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According to information summarized from the U.S. Bureau of Census, the population of people 85 and older is expected to increase 39.3 percent by the year 2000 and 33.2 percent between the years 2000 and 2010.


Nursebot masthead

Flo reminds her when it's time to take her medicine and even opens the bottle lids when her arthritis flares up. Flo regularly checks her vital signs and communicates this information to her doctor's office. Flo isn't a nurse--she's a Nursebot, a personal robotic assistant designed to help the elderly.

This futuristic scenario could happen sooner than you think. A team of researchers from Carnegie Mellon and the University of Pittsburgh are developing Flo, a robot that can assist the physically dependent with daily living.

NursebotThis Nursebot will help researchers explore the ways autonomous mobile robots can help the elderly live independently in their own homes. This research represents a different approach to aiding the aging. According to Sebastian Thrun, assistant professor in the Center for Automated Learning and Discovery, "Flo is unique in the range of tools being developed to assist the elderly. It's a personal assistant, as opposed to an intelligent wheelchair or smart walking aid."

The interdisciplinary research project is testing several way to improve the quality of life and medical care to the elderly through human-robot interaction, such as:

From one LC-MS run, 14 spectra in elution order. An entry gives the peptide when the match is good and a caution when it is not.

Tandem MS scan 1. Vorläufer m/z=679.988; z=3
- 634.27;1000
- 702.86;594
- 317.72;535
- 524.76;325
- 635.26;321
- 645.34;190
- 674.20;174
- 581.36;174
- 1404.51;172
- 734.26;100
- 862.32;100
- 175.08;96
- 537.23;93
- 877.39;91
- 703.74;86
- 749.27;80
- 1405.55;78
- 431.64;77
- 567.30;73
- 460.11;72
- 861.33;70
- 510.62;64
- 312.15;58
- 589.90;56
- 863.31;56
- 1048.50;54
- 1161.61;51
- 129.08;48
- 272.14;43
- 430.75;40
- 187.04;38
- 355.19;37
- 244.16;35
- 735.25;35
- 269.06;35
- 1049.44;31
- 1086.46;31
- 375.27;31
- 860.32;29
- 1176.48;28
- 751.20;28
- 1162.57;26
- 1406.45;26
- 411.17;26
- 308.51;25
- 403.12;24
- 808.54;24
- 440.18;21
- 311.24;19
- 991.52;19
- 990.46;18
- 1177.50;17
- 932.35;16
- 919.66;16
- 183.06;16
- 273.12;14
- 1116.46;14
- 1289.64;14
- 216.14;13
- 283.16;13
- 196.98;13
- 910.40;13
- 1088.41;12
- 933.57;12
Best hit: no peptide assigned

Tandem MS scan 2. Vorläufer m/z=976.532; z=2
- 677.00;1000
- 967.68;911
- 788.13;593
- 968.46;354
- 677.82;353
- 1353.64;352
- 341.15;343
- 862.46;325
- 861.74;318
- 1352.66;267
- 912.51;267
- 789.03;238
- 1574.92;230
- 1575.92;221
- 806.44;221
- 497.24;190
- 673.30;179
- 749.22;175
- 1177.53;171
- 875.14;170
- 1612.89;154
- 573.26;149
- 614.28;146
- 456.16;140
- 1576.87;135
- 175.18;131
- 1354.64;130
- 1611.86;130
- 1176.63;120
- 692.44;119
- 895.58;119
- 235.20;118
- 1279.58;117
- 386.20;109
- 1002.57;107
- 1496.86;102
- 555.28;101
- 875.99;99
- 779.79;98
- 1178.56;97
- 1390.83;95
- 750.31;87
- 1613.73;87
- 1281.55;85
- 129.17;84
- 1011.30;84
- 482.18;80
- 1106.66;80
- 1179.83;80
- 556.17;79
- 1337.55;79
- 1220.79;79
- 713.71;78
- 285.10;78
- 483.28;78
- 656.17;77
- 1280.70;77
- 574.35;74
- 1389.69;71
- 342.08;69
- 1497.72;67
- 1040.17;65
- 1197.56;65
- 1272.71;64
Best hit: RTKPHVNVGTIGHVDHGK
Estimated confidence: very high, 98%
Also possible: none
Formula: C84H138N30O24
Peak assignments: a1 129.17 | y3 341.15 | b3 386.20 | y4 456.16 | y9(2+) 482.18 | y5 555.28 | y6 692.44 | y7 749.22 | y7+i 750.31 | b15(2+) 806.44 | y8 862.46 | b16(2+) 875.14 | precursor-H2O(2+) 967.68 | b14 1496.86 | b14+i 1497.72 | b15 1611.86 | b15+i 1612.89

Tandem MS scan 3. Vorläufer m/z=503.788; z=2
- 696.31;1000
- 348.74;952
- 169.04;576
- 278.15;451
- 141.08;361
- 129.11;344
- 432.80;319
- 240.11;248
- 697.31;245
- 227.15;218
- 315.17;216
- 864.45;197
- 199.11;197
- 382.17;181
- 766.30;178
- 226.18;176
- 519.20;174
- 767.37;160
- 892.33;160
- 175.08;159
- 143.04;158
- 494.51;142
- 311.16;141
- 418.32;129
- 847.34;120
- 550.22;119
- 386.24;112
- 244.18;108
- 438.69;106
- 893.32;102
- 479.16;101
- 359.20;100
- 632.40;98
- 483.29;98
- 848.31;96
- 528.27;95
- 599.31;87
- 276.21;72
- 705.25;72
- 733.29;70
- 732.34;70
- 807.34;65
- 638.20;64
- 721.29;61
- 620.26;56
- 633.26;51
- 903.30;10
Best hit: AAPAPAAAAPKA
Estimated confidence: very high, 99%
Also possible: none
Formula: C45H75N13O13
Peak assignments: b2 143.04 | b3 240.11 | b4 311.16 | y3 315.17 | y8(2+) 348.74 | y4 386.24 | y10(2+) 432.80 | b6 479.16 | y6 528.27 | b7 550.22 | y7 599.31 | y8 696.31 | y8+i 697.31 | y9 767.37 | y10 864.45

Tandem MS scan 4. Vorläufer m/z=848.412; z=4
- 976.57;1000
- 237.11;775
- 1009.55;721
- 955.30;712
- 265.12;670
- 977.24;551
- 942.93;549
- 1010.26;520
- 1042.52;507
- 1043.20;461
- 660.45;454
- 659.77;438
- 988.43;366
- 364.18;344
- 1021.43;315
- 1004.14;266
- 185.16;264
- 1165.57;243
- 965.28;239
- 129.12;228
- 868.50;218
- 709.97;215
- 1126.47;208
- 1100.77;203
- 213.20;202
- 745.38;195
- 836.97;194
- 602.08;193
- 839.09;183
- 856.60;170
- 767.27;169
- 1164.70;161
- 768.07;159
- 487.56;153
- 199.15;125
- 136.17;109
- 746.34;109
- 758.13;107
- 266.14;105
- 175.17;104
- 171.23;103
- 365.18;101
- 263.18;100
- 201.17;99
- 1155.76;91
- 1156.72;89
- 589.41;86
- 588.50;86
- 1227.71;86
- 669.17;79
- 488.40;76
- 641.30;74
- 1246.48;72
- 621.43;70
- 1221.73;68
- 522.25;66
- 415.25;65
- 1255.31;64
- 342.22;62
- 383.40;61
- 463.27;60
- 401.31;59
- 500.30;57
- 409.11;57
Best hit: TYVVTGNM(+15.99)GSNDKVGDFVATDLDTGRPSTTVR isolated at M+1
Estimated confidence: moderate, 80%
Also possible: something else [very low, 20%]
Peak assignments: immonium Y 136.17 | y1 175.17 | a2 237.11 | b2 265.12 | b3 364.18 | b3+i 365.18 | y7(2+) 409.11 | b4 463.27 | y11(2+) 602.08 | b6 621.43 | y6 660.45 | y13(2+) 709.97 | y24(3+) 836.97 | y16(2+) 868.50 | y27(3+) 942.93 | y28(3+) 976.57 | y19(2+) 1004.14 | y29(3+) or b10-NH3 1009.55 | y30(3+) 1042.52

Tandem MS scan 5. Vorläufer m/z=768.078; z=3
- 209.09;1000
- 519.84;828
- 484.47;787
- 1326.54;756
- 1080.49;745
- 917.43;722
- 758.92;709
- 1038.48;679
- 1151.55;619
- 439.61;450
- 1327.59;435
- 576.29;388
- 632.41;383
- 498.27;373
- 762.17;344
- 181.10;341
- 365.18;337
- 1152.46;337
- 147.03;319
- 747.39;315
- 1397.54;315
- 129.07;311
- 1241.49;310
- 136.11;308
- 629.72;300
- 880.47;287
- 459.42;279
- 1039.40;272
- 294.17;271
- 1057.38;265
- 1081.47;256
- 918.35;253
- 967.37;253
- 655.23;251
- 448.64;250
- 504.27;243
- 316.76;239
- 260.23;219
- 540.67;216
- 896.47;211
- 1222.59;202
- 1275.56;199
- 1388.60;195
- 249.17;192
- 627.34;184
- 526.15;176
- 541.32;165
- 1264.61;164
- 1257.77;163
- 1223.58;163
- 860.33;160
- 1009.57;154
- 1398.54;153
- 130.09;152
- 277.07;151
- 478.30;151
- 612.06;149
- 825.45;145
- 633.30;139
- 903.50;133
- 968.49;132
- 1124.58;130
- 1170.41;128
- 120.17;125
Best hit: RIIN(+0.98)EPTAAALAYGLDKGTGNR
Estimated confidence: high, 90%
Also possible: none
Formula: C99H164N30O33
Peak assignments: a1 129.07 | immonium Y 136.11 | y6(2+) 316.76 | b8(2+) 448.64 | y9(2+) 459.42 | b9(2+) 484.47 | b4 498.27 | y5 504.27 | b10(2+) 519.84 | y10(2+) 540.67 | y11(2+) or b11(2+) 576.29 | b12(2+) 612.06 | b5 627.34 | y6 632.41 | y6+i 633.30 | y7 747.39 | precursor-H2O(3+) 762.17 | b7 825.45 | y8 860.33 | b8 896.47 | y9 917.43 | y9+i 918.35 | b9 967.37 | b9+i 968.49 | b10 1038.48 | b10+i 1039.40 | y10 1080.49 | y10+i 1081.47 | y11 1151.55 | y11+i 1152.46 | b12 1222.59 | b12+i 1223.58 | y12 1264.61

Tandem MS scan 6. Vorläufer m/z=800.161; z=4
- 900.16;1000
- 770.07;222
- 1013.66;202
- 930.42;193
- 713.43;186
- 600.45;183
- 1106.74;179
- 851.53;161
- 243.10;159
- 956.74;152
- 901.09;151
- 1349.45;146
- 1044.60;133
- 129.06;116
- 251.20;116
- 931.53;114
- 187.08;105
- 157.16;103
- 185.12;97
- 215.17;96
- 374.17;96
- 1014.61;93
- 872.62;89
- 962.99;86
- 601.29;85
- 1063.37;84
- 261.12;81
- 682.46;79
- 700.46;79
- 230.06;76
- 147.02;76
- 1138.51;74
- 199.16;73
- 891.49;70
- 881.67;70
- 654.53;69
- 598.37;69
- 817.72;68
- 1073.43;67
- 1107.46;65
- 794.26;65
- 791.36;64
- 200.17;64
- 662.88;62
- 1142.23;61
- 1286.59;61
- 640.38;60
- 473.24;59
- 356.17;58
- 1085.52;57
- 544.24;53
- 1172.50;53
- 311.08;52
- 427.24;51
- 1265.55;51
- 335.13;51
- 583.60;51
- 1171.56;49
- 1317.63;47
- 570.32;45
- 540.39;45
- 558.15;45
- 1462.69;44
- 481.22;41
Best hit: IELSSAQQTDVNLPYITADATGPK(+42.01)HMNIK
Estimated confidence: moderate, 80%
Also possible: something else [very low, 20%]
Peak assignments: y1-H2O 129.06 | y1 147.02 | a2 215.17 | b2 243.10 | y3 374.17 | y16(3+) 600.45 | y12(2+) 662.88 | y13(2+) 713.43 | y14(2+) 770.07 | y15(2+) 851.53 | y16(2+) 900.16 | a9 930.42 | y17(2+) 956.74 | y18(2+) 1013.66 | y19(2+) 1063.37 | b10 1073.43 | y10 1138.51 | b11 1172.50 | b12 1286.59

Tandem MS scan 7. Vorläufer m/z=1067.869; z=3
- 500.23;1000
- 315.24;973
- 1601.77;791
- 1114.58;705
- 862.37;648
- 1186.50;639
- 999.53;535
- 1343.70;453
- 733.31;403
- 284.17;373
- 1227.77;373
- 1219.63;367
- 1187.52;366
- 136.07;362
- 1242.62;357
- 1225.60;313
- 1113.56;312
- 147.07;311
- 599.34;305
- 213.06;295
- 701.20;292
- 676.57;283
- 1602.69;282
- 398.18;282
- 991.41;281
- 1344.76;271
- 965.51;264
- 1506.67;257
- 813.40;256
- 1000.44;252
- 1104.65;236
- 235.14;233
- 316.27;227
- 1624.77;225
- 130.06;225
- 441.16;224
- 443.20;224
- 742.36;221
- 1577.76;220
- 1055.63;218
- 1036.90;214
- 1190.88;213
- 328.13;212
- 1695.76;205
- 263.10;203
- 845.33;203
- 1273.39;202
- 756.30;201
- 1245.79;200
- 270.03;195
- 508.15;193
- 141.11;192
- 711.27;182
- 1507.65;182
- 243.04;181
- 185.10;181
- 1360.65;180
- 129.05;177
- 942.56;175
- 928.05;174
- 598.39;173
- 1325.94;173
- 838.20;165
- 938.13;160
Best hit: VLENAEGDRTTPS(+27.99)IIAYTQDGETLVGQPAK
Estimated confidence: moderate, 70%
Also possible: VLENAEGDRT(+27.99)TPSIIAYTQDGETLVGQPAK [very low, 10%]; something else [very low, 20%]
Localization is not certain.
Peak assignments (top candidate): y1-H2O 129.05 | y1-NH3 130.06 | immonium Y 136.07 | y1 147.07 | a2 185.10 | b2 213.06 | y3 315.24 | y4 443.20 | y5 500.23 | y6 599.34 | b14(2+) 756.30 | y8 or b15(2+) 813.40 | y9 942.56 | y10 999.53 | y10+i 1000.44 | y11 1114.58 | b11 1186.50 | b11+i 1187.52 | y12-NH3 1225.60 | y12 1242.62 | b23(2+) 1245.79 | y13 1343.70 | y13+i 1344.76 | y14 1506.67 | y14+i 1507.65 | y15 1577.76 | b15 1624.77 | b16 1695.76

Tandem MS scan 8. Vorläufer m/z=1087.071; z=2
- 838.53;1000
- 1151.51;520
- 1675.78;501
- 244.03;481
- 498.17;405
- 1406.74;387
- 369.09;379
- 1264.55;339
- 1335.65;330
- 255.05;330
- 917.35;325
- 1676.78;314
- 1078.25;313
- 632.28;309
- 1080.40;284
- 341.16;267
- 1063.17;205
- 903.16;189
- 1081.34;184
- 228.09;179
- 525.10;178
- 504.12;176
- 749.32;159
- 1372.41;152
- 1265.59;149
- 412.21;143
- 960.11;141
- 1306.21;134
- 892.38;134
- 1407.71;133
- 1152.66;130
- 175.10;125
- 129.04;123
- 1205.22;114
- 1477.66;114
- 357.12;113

• Intelligent reminding--reminding elderly patients when it's time to visit the restroom, take medication or eat a meal. By following a patient around, the Nursebot can prevent the patient from getting lost.

  • Mobile manipulation--manipulating objects like jar lids or refrigerator doors for patients suffering from arthritis.

  • Tele-presence--using the Internet and a two-way screen (in the robot's midsection) to connect patients and their health care professionals.

  • Data collection and surveillance--collecting and closely monitoring patient information such as blood pressure and heart rate. In the event of a medical emergency, the Nursebot would immediately summon help from medical professionals.

  • Social interaction--interacting with the patients as a human would to keep them from feeling deprived of social contact.

Because the need for cost-effective solutions in the elderly care sector is larger than ever before, mobile robots like Flo could play a significant role in changing the way healthcare is delivered to one of the fastest growing populations of people.

The Carnegie Mellon Team

Flo's Carnegie Mellon Team

Related Links:
Flo the Nursebot
University of Pittsburgh
Sebastian Thrun
Center for Automated Learning and Discovery
Robot Learning Laboratory
Robotics Institute
National Science Foundation Workshop
   on Healthcare Robotics

Assisted Living Federation of America
More Carnegie Mellon Robots